Make-A-Wish North Texas is celebrating a major milestone: granting its 10,000th wish for a child with a critical illness.
In a special ceremony at Cook Children's Hospital in Fort Worth, Madison Kanneman debuted her own song that she hopes will inspire others, and it came with an extra surprise that she could have never imagined.
"It becomes a way of serving them," said Raymond Turner, the hospital’s in-house recording studio producer.
It was in that studio that the first chords were born that helped Kanneman crack out of a shell, formed through five years of pain and suffering.
"She went from being a gregarious little girl to a very quiet, sullen girl," said Madison’s mother, Stacy Kanneman.
At 13 years old, Madi had a brain tumor removed, and shortly after, her stomach, bladder and colon started shutting down.
"There are times when I can't eat, and so I'm in the hospital with a feeding tube,” Kanneman said. “But it's mostly a lot of pain and not feeling good."
But this day is not about those times. Kanneman's is the 10,000th wish granted by Make-A-Wish North Texas. Her simple dream was to bring her own music into the world.
"The title of the song is called Joy," Turner said, introducing the finished product to a crowd inside Cook Children’s main atrium.
Kanneman watched on with her friends and family as 'Joy' made its debut, along with a video sharing her story. The song is filled with all the emotion of the past five years.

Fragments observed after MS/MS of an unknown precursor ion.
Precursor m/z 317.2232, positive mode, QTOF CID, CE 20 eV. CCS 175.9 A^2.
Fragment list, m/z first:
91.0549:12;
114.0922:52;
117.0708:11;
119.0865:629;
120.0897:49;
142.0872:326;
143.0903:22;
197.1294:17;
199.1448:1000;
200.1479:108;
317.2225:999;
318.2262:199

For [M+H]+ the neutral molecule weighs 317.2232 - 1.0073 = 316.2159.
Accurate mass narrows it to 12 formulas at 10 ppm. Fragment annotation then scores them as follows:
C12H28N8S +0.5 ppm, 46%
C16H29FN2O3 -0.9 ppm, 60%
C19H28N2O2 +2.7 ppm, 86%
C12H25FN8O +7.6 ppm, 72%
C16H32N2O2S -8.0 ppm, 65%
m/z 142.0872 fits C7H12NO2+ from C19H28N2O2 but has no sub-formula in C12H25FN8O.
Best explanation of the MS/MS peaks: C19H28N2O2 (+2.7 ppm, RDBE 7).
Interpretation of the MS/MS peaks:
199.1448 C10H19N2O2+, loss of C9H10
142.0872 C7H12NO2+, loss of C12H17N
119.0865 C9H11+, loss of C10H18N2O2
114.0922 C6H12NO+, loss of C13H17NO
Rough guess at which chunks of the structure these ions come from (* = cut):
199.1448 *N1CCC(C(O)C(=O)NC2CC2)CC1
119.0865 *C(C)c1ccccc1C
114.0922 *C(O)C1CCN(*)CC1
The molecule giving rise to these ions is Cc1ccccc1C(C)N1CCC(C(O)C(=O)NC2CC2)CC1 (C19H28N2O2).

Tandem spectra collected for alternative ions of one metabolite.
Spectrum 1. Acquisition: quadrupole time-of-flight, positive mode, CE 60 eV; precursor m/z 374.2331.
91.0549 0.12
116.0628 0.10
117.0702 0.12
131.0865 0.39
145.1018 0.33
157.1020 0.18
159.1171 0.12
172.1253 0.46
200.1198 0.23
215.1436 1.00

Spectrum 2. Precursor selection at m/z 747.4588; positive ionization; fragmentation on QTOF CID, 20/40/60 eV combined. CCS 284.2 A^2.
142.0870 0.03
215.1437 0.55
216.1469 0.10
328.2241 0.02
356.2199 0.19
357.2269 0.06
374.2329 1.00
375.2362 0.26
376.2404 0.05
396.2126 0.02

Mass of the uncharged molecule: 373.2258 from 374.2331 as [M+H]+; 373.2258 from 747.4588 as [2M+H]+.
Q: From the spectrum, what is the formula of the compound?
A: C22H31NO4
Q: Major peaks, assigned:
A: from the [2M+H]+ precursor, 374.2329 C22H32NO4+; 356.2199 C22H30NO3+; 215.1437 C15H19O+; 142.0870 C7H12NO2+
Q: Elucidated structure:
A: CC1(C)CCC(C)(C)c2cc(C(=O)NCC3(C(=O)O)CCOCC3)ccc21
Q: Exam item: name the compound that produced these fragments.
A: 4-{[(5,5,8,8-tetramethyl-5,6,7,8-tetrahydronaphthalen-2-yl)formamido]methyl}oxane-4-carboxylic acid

In one line Kanneman sings, "feeling totally helpless nothing, there's nothing I can do." In the next: "I hope that joy makes me fly."
"You can see that there is pain but through it there's also hope and joy," Kanneman said.
And in the crowning joy of the day, Kanneman signed her own recording contract for new music with Warner Brothers Records.
"That was really crazy,” Kanneman said. “I'm kind of still in shock!"
As she quickly adjusted to the role of superstar, signing autographs for fans, her parents marveled at her progress.
"To see a moment like today where Madi could be standing, be on her own, be singing is, as a parent, indescribable," said Kanneman’s father, Paul Kanneman.
The simple power of a song helped Kanneman open up and spread her joy.
“Music has that ability to not only be able to convey that but draw people in where otherwise you wouldn't let them into that place in your heart," said Turner.
This is not Kanneman's only big accomplishment. She's already written and published five books and launched her own non-profit Kids with Cattitude that donates fleece blankets and toys to children in the hospital.